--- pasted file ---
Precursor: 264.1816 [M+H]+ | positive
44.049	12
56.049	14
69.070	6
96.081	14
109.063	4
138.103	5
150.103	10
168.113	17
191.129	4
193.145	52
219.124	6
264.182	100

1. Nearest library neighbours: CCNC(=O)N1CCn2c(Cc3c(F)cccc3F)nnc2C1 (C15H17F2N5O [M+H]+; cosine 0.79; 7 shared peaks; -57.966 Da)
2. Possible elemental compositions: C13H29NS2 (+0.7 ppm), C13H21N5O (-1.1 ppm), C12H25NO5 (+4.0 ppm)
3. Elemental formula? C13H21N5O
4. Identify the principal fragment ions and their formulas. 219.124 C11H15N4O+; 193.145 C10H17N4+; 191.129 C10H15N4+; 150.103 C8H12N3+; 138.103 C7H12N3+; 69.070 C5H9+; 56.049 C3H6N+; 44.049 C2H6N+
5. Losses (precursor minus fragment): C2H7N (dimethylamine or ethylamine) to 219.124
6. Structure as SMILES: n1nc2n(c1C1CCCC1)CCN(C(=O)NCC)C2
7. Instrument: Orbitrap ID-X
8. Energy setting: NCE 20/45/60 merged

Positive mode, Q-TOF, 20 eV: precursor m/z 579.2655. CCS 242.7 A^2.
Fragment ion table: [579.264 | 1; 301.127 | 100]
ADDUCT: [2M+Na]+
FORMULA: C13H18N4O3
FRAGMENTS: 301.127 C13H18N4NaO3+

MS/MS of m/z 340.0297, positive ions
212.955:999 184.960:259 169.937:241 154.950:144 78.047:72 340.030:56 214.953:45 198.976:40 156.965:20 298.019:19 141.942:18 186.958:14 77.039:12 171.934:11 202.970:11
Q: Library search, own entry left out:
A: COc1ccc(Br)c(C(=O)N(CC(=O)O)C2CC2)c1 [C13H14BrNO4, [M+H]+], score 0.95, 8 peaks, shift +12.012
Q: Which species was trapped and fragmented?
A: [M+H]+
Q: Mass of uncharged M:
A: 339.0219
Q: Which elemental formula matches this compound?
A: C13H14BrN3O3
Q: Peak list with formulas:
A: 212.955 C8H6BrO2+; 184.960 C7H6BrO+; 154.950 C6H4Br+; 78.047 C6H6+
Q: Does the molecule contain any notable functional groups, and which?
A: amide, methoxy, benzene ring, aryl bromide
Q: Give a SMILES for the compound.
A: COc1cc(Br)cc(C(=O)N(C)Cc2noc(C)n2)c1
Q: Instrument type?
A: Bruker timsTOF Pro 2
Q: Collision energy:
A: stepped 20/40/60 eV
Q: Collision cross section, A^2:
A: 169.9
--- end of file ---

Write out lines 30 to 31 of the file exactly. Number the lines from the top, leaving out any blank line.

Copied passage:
A: COc1ccc(Br)c(C(=O)N(CC(=O)O)C2CC2)c1 [C13H14BrNO4, [M+H]+], score 0.95, 8 peaks, shift +12.012
Q: Which species was trapped and fragmented?